When the calendar changed from Dec. 31, 2012 to Jan. 1, 2013, the Notre Dame Fighting Irish were ranked No. 1 in the country, preparing to face Alabama in the BCS National Championship Game on the heels of an undefeated season.
Since that moment, though, it's been a tale of two very different years. With a series of slow and consistent waves, the walls of that campaign have been pelted into submission, crumbling around this team and leaving it in a state of genuine flux.
It started on Jan. 7 in Miami. Alabama waxed Brian Kelly's team in front of 26 million anxious viewers, confirming every cruel word that was spoken ad nauseam about Notre Dame's overrated-ness. With one fell swoop and a 42-14 loss, an entire year of reputation rehab went for naught.
Once the team had collapsed as a whole, Lady (Bad) Luck turned her attention to the players. Nine days after the loss to Alabama, Heisman runner-up and consummate Notre Dame poster boy, Manti Te'o, was exposed as either a gullible dolt or a calculated fraud (if not both). Quarterback Everett Golson was later suspended from the university for unspecified academic transgressions, putting the fate of 2013's offense on the fickle right arm of Tommy Rees.
The year came to an end against now 6-7 Rutgers in the Pinstripe Bowl at Yankee Stadium on Saturday—a sentence so sullen that it speaks for itself. Even in victory, 29-16, the Irish needed all 60 minutes to beat a team that lost to Houston by 35 points. This is how far they have slipped.
But the night is always darkest before the dawn.
The calendar changes from Dec. 31, 2013 to Jan. 1, 2014 in four short days. In no time at all, though it's been a long time coming, this star-crossed year becomes forever a thing of the past; Notre Dame has a chance to bury it in the dirt and start fresh.
And there are reasons to believe that it will.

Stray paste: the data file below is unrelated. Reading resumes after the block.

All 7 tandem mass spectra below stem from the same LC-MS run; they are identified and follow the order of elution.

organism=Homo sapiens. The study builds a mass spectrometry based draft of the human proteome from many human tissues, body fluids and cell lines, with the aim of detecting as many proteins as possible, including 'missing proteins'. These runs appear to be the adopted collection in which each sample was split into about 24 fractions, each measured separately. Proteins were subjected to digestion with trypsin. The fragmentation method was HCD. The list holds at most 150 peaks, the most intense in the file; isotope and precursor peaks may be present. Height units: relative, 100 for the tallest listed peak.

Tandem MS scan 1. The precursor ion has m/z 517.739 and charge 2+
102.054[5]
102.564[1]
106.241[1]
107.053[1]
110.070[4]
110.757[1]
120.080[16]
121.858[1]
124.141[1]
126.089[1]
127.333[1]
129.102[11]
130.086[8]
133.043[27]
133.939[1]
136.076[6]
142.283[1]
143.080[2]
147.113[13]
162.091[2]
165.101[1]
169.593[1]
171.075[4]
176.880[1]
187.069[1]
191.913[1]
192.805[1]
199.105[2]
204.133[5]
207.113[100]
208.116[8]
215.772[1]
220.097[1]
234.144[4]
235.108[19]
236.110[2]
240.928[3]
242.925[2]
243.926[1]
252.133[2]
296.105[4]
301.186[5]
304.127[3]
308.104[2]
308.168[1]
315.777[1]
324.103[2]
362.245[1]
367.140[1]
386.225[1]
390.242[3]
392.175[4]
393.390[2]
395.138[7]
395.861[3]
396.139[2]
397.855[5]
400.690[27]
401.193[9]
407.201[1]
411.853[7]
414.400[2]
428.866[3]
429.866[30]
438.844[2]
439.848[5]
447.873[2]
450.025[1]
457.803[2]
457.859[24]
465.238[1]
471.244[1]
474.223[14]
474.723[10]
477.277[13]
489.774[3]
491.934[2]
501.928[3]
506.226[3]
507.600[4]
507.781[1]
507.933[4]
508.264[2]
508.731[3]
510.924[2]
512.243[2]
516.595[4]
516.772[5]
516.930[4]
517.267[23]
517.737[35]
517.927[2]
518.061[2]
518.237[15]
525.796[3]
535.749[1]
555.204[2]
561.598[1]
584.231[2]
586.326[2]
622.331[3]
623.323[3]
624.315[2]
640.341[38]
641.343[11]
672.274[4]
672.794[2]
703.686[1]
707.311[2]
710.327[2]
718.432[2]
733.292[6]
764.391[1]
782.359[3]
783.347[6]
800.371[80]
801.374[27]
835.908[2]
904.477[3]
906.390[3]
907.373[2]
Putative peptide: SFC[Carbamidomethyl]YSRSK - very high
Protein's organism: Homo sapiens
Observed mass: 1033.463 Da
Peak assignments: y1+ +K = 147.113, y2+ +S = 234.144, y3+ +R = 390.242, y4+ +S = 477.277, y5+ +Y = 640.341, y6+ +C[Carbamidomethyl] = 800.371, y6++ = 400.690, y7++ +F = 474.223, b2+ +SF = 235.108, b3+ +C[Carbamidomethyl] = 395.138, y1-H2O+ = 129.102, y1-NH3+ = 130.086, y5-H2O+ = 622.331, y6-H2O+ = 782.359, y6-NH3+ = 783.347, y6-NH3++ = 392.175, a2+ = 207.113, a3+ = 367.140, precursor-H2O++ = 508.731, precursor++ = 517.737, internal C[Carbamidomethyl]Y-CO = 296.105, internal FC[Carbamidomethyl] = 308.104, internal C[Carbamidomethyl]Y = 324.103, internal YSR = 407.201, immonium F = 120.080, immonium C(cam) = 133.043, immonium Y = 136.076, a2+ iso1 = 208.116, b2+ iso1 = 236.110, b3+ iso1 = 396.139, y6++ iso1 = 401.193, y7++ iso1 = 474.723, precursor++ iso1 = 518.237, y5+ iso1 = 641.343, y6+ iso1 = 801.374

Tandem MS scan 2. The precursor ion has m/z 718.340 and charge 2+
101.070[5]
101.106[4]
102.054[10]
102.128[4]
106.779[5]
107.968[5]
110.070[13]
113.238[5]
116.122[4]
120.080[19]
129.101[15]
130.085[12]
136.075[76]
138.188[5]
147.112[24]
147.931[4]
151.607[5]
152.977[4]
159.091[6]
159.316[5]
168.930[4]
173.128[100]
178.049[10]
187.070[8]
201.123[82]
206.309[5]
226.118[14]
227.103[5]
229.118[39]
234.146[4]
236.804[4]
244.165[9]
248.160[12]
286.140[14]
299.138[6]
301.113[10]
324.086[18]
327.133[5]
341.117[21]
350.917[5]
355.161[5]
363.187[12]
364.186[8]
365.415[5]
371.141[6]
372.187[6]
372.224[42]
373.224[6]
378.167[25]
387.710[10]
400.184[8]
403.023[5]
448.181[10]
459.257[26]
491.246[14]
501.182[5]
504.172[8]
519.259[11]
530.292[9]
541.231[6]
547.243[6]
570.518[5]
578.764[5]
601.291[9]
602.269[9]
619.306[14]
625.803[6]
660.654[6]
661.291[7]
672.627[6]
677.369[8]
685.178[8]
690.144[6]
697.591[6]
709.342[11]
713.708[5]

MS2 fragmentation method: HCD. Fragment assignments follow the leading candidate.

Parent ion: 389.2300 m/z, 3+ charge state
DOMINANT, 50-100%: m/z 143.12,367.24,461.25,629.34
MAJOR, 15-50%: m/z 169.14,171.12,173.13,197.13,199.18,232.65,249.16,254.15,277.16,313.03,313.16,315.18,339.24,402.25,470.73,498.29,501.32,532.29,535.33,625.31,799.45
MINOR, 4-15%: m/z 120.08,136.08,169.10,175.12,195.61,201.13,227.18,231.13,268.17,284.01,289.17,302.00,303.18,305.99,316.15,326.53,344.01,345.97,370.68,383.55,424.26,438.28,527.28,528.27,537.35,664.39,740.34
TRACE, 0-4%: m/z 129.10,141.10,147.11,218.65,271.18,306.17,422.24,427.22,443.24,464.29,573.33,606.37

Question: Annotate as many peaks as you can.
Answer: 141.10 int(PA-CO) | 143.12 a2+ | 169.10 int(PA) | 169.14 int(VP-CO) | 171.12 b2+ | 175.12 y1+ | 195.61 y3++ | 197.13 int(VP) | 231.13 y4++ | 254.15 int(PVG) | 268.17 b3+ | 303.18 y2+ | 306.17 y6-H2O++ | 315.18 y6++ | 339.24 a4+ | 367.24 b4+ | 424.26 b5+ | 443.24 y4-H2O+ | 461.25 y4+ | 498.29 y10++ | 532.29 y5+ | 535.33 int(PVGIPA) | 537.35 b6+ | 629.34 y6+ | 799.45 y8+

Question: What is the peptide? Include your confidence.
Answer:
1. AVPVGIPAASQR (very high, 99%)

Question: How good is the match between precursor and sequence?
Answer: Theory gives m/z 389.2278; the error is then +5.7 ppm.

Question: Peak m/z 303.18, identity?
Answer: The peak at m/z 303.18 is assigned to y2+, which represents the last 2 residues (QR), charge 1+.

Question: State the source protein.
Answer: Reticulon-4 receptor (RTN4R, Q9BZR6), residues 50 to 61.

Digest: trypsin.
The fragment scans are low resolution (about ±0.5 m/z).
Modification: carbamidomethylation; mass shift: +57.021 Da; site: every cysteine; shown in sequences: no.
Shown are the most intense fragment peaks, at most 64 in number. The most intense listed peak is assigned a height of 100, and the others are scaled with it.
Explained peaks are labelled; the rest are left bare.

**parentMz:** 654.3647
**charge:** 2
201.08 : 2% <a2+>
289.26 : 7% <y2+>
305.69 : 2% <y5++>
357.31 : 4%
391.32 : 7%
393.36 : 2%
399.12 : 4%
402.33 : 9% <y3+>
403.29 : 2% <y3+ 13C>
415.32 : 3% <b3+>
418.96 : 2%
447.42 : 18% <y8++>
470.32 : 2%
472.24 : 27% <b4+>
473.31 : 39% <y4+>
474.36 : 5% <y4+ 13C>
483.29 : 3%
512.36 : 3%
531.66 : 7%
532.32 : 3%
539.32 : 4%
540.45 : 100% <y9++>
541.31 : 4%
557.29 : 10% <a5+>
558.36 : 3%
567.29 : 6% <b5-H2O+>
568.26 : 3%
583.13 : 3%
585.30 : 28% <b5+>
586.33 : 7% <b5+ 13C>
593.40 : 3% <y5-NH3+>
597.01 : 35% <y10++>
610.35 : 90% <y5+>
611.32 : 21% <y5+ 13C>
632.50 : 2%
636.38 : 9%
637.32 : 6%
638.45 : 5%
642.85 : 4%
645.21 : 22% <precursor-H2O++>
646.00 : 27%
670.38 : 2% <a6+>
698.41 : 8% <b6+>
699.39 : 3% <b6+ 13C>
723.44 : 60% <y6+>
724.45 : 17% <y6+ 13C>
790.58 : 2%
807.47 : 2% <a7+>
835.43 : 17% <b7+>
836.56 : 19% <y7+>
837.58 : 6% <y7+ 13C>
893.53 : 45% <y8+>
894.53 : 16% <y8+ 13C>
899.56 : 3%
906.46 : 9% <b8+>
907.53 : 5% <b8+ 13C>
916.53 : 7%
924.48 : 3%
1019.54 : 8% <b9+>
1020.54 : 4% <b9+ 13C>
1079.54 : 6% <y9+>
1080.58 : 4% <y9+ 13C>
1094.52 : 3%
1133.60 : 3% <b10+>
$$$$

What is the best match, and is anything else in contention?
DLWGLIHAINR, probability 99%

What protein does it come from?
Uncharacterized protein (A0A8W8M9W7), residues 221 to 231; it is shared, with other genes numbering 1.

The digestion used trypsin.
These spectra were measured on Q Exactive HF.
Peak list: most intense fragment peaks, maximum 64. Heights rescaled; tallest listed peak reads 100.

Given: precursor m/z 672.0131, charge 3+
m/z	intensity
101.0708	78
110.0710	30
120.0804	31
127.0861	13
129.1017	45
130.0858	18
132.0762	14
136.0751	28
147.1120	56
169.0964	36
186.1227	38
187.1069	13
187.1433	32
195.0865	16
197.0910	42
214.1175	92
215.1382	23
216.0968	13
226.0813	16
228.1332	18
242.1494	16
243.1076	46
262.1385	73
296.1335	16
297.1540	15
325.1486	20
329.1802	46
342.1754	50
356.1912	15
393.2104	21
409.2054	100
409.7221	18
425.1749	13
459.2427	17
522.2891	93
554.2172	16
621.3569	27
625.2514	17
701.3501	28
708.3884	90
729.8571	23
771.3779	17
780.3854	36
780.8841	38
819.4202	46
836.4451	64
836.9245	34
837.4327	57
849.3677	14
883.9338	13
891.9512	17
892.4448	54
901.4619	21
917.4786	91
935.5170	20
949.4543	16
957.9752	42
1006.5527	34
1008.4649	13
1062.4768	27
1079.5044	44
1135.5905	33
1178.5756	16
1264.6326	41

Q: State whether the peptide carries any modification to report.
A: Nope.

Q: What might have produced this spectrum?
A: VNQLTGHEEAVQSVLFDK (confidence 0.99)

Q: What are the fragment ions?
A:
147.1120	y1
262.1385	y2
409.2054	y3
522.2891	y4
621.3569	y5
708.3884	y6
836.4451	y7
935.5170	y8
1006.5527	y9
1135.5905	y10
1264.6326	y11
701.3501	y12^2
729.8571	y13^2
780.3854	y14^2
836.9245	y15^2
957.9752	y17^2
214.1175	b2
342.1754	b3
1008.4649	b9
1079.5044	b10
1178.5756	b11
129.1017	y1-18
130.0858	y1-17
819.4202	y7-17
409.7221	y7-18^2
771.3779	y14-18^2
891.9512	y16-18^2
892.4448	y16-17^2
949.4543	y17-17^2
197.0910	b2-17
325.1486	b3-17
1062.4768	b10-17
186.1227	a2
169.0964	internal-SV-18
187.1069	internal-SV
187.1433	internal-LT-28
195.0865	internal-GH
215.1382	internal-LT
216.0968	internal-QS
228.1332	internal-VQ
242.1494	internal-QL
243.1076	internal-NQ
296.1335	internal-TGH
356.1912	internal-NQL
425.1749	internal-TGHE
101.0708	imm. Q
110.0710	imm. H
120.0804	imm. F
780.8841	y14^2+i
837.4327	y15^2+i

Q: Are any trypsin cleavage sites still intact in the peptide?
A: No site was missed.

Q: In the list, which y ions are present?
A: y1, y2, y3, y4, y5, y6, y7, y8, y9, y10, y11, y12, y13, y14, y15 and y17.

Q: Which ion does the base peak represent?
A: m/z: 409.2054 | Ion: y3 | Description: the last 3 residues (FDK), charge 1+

Those reasons start with current form. Despite ugly games against Pittsburgh, Navy and Purdue, this team won nine games in 2013, and it was even better than its record might have indicated.
Though tempting to look at the lows, quite often a team's potential is defined by its highs. "How good is your good?" is a useful question for team evaluation, and in 2013—despite both injuries and Rees' penchant for turnovers—Notre Dame's good was pretty awesome.
To date, no other team in the country can say it beat Michigan State, which is 12-1 and preparing to play in the 100th annual Rose Bowl. If Stanford wins that game, Michigan State and Arizona State will have combined to lose five total games this season: three at the hands of the Cardinal, two to Notre Dame.
That is elite company for a team that endured as much as the Irish. Even with the Heavens working against it, this team's ceiling was hard to deny. And if the hteavens stop working against it in 2014, that ceiling should rise even higher than now.
Golson will return to the lineup, having been readmitted to the university on Dec. 13. He's spent this lost year working out with QB guru Marcus Whitfield, and if the reports are to be believed—which they shouldn't, necessarily, without confirmation—he's light years better than he was in 2012.
Sure, Golson lost a ton of in-game experience, which would have aided his development. But by the time he suits up in Week 1 next August, he'll have spent three-plus years learning Brian Kelly's offense, some of which took place in the midst of an undefeated season and national title run.
Few things can simulate that experience.
Throw in the recruiting classes—which have been, currently are, and will always continue to be solid—and you have a team poised for progression to the mean. Kelly has never failed to meet expectations twice in a row in his entire career, dating all the way back to his days with Grand Valley State. Why should we expect him to start now?
The schedule is tough, no doubt. Being better next year might not mean another run at the national title. With Michigan, Stanford, Florida State, Arizona State, Northwestern, Louisville and USC all looming, improvement might mean even fewer than nine wins.
But the Irish should be a better, more complete football team in almost every facet of the game, despite the potential losses of Stephon Tuitt and Louis Nix up front.
And if this team, cursed by the stars from the start, could stay competitive all season and pull some nifty upsets...next year's team should do all that plus more.